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Wildlife

FWP Extends Public Comment Period on Proposed Grizzly Bear Management Plan

Wildlife managers are seeking public input on a statewide plan that will provide the framework for long-term grizzly bear management

By Tristan Scott
Martha Williams, left, Tim Manley, center and Neil Anderson attend to a young male grizzly bear captured near Marion. Photo courtesy of Montana FWP

The Montana agency tasked with the long-term conservation of grizzly bears has extended its deadline for public comment on a draft management plan after receiving “multiple requests” for more time to review the documents, which are meant to provide the framework for statewide management once protections are removed for grizzlies under the federal Endangered Species Act.

The new public comment deadline on Montana Fish, Wildlife and Parks’ (FWP) draft grizzly bear management plan and environmental impact statement (EIS) is Feb. 4, 2023.

The draft plan was informed by existing bear plans and conservation strategies for portions of the state, as well as the federal recovery plan and the work of the Grizzly Bear Advisory Council, appointed under the previous administration in 2019.  

The decision to move the deadline came after more than two-dozen conservation organizations lobbied FWP with complaints, many of them noting that the draft plan is the product of months of technical work by the advisory council.

“It took the Grizzly Bear Advisory Council months to go through all the technical information,” said Michele Dieterich, who served for more than a year on the advisory council whose members were appointed by former Gov. Bullock. “The public deserves enough time to read through the extensive plan, clarify points, ask questions of FWP, and compose comments. A mere 30 days over the holidays when FWP offices will be closed just does not cut it.”

FWP is required to provide 30 days for public comment on the draft EIS. However, the agency may extend the public comment period for up to an additional 30 days.

According to FWP Director Hank Worsech, the agency’s extension comes “in response to multiple public requests for additional time to review” the draft plan and EIS, as well as complaints that the agency released its draft plan too close to busy holidays.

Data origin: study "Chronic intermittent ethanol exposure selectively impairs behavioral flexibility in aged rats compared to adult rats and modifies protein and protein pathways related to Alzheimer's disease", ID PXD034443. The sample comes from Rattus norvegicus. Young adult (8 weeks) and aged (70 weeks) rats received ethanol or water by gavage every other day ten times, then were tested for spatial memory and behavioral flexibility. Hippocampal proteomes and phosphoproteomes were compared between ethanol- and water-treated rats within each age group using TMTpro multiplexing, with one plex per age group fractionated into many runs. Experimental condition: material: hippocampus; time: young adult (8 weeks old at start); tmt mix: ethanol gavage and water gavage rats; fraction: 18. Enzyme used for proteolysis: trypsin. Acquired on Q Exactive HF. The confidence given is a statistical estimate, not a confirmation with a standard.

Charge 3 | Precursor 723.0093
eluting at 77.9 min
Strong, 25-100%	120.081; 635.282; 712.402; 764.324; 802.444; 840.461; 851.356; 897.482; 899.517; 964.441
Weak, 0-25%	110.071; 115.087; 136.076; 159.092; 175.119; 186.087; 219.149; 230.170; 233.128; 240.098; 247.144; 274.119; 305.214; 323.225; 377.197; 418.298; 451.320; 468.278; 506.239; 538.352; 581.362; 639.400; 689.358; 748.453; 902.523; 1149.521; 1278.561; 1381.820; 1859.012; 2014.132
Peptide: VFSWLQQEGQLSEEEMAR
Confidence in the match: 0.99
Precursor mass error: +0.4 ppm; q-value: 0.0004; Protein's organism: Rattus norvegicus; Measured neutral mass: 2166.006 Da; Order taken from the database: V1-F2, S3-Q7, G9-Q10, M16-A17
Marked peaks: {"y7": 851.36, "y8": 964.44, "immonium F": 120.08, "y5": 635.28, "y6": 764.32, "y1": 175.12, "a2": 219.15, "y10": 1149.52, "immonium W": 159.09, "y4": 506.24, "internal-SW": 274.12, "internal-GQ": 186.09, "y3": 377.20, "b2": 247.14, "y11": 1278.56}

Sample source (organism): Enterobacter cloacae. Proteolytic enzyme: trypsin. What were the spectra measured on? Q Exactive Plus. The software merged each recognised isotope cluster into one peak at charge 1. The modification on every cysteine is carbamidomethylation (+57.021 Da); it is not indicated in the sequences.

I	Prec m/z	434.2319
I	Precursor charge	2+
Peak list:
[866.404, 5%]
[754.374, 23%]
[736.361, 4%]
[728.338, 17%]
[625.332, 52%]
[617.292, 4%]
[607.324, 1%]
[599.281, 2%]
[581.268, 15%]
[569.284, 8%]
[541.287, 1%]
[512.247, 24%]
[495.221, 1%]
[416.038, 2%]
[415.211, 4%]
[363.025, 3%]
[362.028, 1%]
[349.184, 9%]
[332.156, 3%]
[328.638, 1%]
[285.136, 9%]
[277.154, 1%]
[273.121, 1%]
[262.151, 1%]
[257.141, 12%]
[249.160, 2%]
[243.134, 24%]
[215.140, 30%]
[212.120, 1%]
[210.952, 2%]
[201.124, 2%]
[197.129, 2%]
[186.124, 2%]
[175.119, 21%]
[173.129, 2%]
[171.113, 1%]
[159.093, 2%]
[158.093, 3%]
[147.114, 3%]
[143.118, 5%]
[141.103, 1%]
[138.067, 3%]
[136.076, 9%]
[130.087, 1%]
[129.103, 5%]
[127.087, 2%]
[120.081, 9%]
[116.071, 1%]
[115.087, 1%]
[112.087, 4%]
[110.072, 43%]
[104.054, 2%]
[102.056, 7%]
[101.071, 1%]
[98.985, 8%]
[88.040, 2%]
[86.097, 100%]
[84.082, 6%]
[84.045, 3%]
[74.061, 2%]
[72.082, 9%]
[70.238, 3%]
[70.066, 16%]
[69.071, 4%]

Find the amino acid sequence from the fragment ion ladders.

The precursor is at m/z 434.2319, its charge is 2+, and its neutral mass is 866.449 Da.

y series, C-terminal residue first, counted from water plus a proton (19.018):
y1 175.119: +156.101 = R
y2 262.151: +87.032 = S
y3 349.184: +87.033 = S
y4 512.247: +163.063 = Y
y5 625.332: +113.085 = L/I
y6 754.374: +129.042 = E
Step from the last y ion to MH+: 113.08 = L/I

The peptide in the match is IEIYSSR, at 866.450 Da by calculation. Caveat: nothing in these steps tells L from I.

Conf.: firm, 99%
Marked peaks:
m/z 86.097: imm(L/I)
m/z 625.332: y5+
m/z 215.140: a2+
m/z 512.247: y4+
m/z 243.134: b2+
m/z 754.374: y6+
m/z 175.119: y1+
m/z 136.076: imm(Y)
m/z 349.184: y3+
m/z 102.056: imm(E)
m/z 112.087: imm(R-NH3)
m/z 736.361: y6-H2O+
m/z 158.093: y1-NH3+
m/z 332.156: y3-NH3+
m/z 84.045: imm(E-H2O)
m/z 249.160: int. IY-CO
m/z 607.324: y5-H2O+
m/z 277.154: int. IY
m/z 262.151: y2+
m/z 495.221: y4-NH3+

“Releasing the draft management plan for a 30-day comment period over the holidays is a strategic move to minimize public involvement,” according to Jocelyn Leroux, the Montana director with Western Watersheds Project. “This is unacceptable considering the implications of this document detailing long-term grizzly bear management in the state. An extension of the comment period is essential.”

Keith Hammer, chair of the Swan View Coalition, also pressured the agency to extend the deadline “to compensate for the busy holiday season.”

In addition to the difficulties presented by the holidays, the organizations cite the technical nature of the documents released for public comment which totals 468 pages.

“We know the holidays are a busy time for people and their families,” Worsech said in a statement announcing that he’d moved the original Jan. 5, 2023, deadline up a month. “We want to make sure people have a chance to share their best ideas with us and so extending the comment period by 30 days will allow for that.”

The new plan would replace two existing plans – a 2006 management plan for western Montana’s Northern Continental Divide Ecosystem (NCDE) and a separate 2013 plan for southwest Montana’s Greater Yellowstone Ecosystem (GYE). The proposed comprehensive statewide plan includes both populations of grizzlies, the viability of which FWP says it is committed to maintaining “while prioritizing human safety.”

Montana has petitioned the U.S. Fish and Wildlife Service (FWS) to delist grizzly bears in the NCDE and supports Wyoming’s petition to delist grizzly bears in the GYE, where they have surpassed recovery goals. Other recovery areas in Montana include the Cabinet-Yaak and Bitterroot ecosystems. 

“Although grizzly bears are federally listed under the Endangered Species Act, having a plan like this in place will lay out Montana’s vision and general framework for management of grizzly bears, whether or not they are listed,” Worsech stated. 

The draft plan will guide management statewide, with particular focus on areas with documented grizzly bear presence, as well as in those places where they are expected to expand. The draft plan addresses how bears will be managed outside of federal recovery zones, including connectivity areas between the zones. The EIS addresses potential environmental impacts of implementing the plan.

To review the plan and comment, go online to https://fwp.mt.gov/aboutfwp/public-comment-opportunities/grizzly-bear-management-plan. To comment by mail, send to Wildlife Division, Grizzly Bear Plan and EIS, P.O. Box 200701, Helena, MT 59620. Comments can also be emailed to  fwpwld@mt.gov.

Once the new comment period is concluded, FWP staff will review the comments, make adjustments to the plan and EIS as necessary and Worsech will issue a record of decision, in accordance with the Montana Environmental Policy Act (MEPA). The department will then present the plan to the Fish and Wildlife Commission for their review and potential endorsement.

For more information, including the draft plan, EIS, supporting documents, and to comment online, go to https://fwp.mt.gov/aboutfwp/public-comment-opportunities/grizzly-bear-management-plan.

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